Issue #2 – August 2005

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Technology & the Pseudo-Intimacy of the Classroom: an interview with Jerry Graff

Graff’s interest in ‘teaching the conflicts’ as a way of rescuing higher education from itself has recently been replaced by a profound worry that higher ed is becoming increasingly irrelevant to American culture. We checked in to see what role Graff thinks technology might play in these unsettling times.

Interspace: Our Commonly Valued Unknowing

This thoughtful and somewhat irreverent essay explores the tension between the experience of hypermediation and the ancient need for “interspace,” “a space of comity, the constant readjustments, accommodations, and affordances, the measured motion among several interests,” as a foundation for thought and human coexistence.

Copyright 101

The pervasiveness of digital media has so altered the nature of authorship and ownership that questions of intellectual property have become matters of core concern for our students and our contemporary culture. Lanham argues that these issues require an academic response, and that a basic course in copyright, “Copyright 101,” represents a first step in this process.

Using Technology in Learning to Speak the Language of Film

The availability of relatively cheap and easy-to-use digital technologies now makes it possible to teach film and other media topics using the methods of film and multimedia production. This approach engages students in the language and process of making media and provides them with a critical awareness of how different technologies shape the messages that they communicate.

The Dangers of Just-In-Time Education

The core characteristics of liberal arts education — critical thinking, broad academic interests, and creative, interdisciplinary knowledge — provide students with the intellectual flexibility to successfully negotiate shifting career paths. Training students in the latest software applications at the expense of teaching them critical, creative problem-solving skills ill prepares them for long-term success in the just-in-time labor market.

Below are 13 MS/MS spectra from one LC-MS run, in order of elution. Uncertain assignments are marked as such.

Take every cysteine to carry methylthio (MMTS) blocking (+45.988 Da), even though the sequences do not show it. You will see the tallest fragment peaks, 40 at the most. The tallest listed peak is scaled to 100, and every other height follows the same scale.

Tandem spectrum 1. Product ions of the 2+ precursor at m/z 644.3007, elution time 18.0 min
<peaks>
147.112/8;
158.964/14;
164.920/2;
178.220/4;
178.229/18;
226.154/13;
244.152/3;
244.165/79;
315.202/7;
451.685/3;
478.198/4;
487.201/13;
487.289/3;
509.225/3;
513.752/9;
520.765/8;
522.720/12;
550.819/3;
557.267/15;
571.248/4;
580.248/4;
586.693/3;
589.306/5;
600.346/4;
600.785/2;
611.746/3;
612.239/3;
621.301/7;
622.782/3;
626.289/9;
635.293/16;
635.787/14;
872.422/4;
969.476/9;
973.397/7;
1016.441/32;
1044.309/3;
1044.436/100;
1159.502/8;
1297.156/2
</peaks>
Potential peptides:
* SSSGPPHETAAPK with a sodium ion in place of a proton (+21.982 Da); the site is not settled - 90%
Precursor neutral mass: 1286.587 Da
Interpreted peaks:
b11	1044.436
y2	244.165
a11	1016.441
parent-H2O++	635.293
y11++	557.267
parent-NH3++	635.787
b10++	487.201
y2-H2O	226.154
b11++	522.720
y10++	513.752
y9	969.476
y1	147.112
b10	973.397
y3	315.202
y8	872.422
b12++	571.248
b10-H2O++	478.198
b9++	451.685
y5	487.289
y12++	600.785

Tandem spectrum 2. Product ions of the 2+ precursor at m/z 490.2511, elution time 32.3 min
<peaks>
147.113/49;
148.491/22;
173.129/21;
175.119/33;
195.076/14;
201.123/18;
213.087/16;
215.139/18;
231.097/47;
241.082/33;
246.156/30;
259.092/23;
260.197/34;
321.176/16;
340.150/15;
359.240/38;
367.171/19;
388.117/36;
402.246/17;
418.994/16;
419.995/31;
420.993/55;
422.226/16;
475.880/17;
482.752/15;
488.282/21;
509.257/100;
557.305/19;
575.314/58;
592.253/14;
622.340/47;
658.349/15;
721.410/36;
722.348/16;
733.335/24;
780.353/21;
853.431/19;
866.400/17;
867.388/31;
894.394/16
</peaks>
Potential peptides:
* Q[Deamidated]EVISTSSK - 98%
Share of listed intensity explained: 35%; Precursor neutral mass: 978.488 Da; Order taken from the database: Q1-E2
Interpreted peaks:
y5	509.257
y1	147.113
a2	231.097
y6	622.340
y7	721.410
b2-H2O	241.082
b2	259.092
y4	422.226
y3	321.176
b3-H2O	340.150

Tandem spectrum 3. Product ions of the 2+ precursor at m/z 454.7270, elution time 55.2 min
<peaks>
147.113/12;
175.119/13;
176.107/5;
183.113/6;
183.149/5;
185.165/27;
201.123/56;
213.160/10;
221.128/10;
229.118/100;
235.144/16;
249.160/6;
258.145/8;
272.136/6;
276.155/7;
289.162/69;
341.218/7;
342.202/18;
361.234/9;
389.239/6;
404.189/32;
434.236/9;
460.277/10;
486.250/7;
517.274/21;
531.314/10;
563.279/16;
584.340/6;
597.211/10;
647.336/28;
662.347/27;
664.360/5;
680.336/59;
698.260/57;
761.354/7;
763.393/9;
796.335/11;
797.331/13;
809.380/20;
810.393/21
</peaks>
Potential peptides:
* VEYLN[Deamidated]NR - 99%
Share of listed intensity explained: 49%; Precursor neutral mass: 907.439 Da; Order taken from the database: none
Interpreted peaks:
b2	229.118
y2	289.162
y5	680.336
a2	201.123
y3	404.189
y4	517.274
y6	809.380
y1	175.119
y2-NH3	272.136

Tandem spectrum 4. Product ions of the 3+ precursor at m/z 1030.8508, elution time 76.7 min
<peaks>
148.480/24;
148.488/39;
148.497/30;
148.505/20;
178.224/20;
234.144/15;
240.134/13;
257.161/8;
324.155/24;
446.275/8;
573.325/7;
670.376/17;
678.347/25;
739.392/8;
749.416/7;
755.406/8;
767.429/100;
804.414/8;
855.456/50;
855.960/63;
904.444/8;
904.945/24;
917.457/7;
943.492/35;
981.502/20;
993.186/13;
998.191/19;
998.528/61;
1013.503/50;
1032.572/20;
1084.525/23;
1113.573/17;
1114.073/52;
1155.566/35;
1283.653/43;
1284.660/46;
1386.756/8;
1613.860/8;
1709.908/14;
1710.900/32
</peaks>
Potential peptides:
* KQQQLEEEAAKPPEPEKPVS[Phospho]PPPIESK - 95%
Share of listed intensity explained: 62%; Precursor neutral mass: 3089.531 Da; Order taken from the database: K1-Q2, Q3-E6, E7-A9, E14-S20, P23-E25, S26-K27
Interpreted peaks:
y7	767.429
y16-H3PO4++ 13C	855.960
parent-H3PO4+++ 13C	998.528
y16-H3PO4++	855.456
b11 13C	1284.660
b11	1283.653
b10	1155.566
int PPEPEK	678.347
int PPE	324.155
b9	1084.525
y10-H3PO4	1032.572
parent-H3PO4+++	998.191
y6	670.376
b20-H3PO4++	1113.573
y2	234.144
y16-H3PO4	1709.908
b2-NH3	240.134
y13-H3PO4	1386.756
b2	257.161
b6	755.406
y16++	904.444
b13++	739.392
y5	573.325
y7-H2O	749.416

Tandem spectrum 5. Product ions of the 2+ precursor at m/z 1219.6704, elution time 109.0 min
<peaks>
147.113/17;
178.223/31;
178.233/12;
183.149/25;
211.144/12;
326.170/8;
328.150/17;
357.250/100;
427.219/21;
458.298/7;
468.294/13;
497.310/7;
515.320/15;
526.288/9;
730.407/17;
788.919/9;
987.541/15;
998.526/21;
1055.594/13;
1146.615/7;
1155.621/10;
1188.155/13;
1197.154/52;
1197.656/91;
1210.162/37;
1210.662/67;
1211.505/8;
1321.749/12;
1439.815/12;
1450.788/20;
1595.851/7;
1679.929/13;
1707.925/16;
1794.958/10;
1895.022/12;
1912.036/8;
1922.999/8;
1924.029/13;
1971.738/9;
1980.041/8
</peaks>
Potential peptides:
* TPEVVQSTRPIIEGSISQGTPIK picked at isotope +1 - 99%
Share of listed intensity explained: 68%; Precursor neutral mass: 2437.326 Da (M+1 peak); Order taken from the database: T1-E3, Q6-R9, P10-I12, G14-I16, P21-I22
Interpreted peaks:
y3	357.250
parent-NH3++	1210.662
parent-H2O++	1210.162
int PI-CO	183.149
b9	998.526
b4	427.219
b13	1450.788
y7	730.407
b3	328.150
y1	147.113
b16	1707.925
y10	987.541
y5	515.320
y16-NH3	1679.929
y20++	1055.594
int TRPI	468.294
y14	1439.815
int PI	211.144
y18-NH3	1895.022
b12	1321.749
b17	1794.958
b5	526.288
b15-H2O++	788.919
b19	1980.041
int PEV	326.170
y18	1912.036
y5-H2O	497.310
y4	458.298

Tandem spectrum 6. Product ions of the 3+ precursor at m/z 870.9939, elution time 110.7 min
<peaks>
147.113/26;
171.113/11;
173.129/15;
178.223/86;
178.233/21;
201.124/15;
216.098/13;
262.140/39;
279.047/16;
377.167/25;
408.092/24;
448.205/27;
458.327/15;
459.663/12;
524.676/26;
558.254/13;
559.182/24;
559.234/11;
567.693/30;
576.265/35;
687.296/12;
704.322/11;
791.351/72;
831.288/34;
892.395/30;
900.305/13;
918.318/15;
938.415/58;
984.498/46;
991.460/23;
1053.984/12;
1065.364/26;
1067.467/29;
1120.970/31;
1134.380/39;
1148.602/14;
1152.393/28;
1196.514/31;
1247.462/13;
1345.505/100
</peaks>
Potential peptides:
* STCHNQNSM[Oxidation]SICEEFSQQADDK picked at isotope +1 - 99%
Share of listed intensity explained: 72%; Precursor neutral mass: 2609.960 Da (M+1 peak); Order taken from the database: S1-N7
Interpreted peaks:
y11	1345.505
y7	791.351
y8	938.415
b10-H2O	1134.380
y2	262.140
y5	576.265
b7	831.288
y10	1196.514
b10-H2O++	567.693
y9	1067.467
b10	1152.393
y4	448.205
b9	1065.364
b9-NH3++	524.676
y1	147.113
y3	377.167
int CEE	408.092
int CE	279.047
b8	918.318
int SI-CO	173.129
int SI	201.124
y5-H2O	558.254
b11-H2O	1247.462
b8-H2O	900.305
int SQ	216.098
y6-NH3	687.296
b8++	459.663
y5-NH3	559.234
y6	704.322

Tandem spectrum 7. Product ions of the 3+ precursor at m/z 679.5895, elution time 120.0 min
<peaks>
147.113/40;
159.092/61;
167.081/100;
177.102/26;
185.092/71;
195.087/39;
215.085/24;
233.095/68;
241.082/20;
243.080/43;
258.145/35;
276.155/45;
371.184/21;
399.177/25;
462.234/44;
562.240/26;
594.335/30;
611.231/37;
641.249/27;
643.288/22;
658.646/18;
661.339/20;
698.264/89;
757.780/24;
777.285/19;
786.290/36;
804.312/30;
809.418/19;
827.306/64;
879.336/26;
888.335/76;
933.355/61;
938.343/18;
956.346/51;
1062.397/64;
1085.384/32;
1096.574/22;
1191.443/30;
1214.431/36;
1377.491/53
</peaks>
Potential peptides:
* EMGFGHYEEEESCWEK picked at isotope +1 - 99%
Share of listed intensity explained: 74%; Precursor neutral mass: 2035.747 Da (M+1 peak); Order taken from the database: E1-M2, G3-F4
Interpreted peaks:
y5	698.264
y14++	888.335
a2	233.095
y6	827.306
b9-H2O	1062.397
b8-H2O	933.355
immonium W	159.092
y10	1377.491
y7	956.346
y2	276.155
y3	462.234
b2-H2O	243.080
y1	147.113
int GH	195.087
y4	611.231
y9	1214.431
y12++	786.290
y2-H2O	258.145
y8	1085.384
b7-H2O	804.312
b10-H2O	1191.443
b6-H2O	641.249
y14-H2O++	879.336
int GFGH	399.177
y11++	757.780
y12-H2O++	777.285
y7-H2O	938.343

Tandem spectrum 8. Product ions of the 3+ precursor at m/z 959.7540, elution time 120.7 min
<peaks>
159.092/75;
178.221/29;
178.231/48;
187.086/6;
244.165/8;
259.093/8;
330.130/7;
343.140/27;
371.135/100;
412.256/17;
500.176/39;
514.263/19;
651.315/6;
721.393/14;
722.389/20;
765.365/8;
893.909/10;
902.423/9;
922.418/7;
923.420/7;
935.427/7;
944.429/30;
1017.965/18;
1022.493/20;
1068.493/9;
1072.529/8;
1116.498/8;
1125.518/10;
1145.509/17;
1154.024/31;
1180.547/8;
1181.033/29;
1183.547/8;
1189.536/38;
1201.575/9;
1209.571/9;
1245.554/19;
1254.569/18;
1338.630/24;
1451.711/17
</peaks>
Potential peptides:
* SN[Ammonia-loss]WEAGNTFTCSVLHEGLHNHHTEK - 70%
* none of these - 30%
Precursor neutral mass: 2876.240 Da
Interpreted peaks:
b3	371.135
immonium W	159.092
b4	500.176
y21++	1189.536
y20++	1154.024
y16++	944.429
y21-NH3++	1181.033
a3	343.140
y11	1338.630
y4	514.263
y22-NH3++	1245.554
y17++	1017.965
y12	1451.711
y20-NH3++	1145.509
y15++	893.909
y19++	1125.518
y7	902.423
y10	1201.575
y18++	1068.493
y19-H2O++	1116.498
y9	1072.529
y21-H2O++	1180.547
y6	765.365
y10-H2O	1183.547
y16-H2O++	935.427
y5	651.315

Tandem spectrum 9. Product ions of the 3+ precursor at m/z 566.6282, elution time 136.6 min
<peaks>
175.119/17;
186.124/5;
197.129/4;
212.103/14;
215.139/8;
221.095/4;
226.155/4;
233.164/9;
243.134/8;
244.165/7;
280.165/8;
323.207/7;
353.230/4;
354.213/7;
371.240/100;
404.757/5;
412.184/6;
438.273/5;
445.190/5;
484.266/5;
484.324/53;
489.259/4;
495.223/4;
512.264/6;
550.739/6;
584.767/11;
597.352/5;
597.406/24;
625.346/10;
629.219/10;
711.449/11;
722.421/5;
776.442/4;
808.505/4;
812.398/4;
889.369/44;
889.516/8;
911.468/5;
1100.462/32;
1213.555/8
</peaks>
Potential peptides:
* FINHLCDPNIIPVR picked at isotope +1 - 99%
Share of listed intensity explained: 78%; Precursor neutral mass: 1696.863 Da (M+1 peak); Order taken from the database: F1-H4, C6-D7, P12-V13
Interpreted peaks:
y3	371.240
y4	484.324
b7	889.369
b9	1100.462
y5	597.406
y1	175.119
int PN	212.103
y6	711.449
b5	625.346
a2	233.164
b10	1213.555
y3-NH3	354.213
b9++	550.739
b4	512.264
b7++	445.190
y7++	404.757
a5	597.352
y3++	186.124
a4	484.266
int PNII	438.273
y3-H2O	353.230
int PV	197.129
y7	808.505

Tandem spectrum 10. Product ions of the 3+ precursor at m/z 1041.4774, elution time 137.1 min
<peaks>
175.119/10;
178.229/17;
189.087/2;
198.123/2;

The traditional humanities seminar focuses on the “major research paper,” which in the college setting is based on the scholarly article. What if we changed the model? After using digital images via PowerPoint in lectures and building course websites for his students, Bob Royalty started to think more about students creating rather than just using these resources. Royalty changed his focus to developing original student research while testing the uses of digital technologies in a travel course, including weekly a digital media lab and a ten-day trip to Turkey.

Discussion Boards in the Seminar Classroom

Discussion Boards have become ubiquitous and are in some respects a “low-tech” application these days, but the full potential of this resource should not be underestimated. John Ottenhoff describes his experiences and shares some interesting conclusions about the way discussion boards can enhance class discussion and shape students’ sense of authority.

Educause Learning Initiatives (ELI)

Our friends at Educause continue to try to provide some content about teaching and learning with technology. The latest ELI (Educause Learning Initiative) resources are a mixed bag.

Teaching & Learning Interchange: Pedagogy in Practice Case Studies

Designed to provide a view into classroom practices that effectively integrate both subject matter content and teaching standards, these case studies have been crafted by a team of experts for new teachers. Content focuses on teaching strategies, curriculum development, and best practices. The site is intended for new teachers and students in teacher education programs.

Robert Bechtle Retrospective & the Pachyderm Project

The San Francisco Museum of Modern’s Art (http://www.sfmoma.org/ ) retrospective on the work of Robert Bechtle explores Bechtle’s life and work through videos of the artist working in his studio, as well as photographs, letters, newspaper clippings, and other primary source materials from his personal archive. A gallery of artworks zoom-enabled for closer inspection shows highlights from the artist’s 40-year career. Accompanying the show is a nifty web application that provides access to a wide range of multimedia materials. This application is a preview of some of the new features that will be available in the 2.0 version of Pachyderm Project (http://www.nmc.org/pachyderm/index.shtml) which is a project being managed by the NMC (http://www.nmc.org)

The David Rumsey Historical Map Collection

North by South

The North by South webpage explores multiple dimensions of the Great Migration of African-Americans from the rural South to Northern cities. Epic in scale, monumental in its long-term social and cultural impact, the Great Migration stands as the largest internal movement of people in the history of the United States.

Western Civilization Webography

Professor T. Mills Kelly, Associate Director of the Center for History and New Media at George Mason University, and several colleagues have created an impressive  Webography with student reviews of resources for western civilization courses.